With a combined “weighted rank” of 3.529 (out of 5) for it’s top-10 beers according to Beer Advocate users, South Dakota placed 50th out of 51 states and D.C. in my recent analysis of ratings from the website. To help prove that isn’t indicative of all that’s offered within the Mount Rushmore State, I’ve enlisted the help of Landon Swanson, head brewer at Custer’s Bitter Esters Brewhouse and president of the state’s craft brewers guild.

Before we get into a brief Q&A with Landon, let’s recap some of the vitals of South Dakota as found through my Beer Advocate series:

Top 10 Beers (as of Nov 2014)

Beer Name Brewery Style ABV WR
Pile O Dirt Crow Peak Porter 6 3.7
Smoke Jumper Firehouse Dry Stout 4 3.62
11th Hour Crow Peak IPA 6.5 3.52
Red Firehouse Red Ale 4.1 3.44
Canyon Crow Peak Cream Ale 5 3.04
Chukkar Firehouse Pale Ale 5.3 3.73
Wilderness Wheat Firehouse Hefeweizen 3.8 3.23
Spearbeer Crow Peak Pale Ale 5.1 3.56
Naughty Redhear Sick N Twisted Red Ale 8 3.73
Buffalo Bitter Firehouse ESB 4.3 3.72
AVERAGES:  5.21 3.529

According to results of the Beer Advocate research, the average ABV of all “best beers” was 8 percent, with states having an average of 5.5 beers at or below that threshold. All 10 of South Dakota’s beers fell below that threshold, including one of the few cream ales to get highlighted among 506 beers. The state’s average ABV for it’s top-10 beers of 5.21 percent was the lowest in the country.

In terms of Beer Advocate user preferences, all this means not many people seem to care about South Dakota beer. Why should you? Let’s find out with Landon.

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Why You Should Care About Louisiana’s Beer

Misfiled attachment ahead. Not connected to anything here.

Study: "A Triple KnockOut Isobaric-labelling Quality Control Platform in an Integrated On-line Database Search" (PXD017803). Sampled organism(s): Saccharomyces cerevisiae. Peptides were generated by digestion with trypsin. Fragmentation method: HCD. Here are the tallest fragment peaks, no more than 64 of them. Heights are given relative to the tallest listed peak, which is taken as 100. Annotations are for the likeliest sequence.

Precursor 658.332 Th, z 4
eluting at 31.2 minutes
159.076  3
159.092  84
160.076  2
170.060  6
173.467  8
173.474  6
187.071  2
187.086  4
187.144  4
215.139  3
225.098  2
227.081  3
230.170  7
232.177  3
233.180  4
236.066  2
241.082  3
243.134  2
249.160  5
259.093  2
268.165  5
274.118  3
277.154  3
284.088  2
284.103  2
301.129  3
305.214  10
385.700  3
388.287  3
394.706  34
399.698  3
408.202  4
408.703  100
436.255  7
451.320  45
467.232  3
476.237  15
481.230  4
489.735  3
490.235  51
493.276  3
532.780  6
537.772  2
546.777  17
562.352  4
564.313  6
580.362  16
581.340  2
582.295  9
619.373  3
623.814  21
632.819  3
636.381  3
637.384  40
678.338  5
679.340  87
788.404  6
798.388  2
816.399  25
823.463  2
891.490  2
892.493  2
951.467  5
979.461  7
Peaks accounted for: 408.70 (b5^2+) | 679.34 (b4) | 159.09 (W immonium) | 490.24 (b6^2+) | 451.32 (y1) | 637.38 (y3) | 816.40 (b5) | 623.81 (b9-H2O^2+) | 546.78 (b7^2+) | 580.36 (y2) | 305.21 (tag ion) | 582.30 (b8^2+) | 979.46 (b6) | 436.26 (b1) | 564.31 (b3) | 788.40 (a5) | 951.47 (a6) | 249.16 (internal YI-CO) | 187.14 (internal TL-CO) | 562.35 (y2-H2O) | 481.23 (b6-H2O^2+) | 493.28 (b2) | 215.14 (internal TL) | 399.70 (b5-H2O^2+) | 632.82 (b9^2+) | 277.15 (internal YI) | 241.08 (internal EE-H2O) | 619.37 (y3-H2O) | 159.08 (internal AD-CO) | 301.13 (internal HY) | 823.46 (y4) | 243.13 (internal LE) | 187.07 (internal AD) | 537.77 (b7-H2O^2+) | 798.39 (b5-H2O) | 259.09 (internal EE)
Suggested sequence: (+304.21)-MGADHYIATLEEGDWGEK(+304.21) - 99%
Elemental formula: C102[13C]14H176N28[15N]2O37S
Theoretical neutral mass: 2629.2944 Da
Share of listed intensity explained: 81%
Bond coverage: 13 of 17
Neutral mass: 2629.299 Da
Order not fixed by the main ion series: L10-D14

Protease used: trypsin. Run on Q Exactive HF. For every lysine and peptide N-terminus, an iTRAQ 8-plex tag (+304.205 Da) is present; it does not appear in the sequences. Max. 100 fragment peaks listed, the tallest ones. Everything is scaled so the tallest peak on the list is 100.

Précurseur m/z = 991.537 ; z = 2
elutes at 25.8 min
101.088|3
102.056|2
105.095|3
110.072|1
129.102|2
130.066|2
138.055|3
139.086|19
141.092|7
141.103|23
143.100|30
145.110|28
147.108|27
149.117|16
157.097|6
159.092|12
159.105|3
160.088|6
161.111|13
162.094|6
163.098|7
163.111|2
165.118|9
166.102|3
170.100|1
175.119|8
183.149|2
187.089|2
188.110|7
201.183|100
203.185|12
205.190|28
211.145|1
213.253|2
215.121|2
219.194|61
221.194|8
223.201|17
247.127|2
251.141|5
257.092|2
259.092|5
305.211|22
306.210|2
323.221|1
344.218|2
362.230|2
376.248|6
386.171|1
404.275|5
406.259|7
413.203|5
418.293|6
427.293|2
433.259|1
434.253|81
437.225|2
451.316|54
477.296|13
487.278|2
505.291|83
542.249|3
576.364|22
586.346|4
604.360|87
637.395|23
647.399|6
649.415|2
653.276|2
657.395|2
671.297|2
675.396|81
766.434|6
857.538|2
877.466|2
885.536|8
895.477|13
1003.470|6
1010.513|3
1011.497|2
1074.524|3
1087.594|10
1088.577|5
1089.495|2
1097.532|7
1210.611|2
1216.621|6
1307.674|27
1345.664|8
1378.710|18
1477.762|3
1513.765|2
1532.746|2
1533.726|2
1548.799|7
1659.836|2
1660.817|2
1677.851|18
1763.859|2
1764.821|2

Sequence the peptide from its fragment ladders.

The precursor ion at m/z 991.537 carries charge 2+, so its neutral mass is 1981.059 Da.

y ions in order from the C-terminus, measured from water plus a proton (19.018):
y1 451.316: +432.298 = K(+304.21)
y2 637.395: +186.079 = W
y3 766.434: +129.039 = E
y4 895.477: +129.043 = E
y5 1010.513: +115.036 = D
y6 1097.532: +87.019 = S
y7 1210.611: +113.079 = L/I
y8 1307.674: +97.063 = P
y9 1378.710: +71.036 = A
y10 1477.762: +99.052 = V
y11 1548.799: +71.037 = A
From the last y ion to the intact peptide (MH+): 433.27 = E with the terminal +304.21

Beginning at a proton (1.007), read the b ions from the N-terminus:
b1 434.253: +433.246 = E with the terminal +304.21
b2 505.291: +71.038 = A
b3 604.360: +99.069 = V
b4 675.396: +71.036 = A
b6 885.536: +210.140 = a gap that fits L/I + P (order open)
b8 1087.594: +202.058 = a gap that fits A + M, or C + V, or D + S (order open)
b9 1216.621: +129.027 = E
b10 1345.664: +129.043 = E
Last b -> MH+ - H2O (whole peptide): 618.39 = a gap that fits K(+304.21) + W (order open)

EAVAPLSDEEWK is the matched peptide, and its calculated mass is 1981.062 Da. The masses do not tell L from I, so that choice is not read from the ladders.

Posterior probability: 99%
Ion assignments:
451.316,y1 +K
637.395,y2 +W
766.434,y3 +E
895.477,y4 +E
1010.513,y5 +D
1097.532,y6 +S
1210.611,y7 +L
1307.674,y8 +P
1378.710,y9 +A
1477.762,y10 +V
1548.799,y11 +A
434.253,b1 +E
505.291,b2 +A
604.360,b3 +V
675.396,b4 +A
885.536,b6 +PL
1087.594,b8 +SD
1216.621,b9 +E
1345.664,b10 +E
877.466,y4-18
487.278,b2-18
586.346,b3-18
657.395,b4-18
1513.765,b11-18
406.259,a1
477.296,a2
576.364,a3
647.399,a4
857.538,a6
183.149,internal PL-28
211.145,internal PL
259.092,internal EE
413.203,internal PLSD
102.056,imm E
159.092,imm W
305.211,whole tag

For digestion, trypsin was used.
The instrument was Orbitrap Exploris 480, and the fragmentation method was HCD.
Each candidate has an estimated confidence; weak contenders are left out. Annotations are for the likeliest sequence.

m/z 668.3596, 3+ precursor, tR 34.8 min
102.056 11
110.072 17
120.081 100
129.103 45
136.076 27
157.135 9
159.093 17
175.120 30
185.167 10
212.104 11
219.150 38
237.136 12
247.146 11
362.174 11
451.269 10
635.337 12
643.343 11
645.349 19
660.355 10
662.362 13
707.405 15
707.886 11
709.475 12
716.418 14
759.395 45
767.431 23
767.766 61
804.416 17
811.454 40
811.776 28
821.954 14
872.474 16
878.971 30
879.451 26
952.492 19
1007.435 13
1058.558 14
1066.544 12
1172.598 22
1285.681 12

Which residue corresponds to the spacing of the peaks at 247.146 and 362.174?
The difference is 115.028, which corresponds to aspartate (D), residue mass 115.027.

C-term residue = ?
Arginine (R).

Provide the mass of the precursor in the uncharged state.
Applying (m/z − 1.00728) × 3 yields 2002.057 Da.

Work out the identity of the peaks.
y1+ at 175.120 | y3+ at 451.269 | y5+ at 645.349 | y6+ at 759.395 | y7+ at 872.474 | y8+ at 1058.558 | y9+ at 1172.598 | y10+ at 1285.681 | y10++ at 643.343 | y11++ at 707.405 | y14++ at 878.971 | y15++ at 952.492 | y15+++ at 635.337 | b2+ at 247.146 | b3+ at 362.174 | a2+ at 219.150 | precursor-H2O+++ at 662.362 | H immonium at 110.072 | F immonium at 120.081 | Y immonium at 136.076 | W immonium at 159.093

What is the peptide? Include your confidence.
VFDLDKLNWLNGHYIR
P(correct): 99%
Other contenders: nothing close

Louisiana beer state

Editor’s note: here’s a primer about why we’re exploring this topic.

With a combined “weighted rank” of 3.629 (out of 5) for it’s top-10 beers according to Beer Advocate users, Louisiana placed 46th out of 51 states and D.C. in my recent analysis of ratings from the website. To help prove that isn’t indicative of all that’s offered within the Pelican State, I’ve enlisted the help of Nora McGunnigle, a freelance beer and food writer living in New Orleans, focusing and the unique food and beer culture of Louisiana and the Gulf region.

Before we get into a brief Q&A with Nora, let’s recap some of the vitals of Louisiana as found through my Beer Advocate series:

Top 10 Beers (as of Nov 2014)

Beer Name Brewery Style ABV WR
IRISh Channel New Orleans Lager & Ale Brewing Stout 6.8 3.77
Mechahopzilla New Orleans Lager & Ale Brewing DIPA 8.8 3.74
Save Our Shore Abita Pilsner 7 3.67
Hopitoulas New Orleans Lager & Ale Brewing IPA 6 3.65
Turbodog Abita Brown Ale 6 3.64
Abbey Ale Abita Dubbel 8 3.62
Spring IPA Abita IPA 6.2 3.6
NOLA Brown New Orleans Lager & Ale Brewing Mild Ale 4 3.56
Andygator Abita Doppelbock 8 3.53
NOLA Blonde New Orleans Lager & Ale Brewing Blonde 4.9 3.51
 AVERAGES: 6.57 3.629

According to results of the Beer Advocate research, the average ABV of all “best beers” was 8 percent, with states having an average of 5.5 beers at or below that threshold. Louisiana has nine, including an odd choice for these kinds of lists – a pilsner.

In terms of Beer Advocate user preferences, all this means not many people seem to care about Louisiana beer. Why should you? Let’s find out with Nora.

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Why You Should Care About [THIS STATE]’s Beer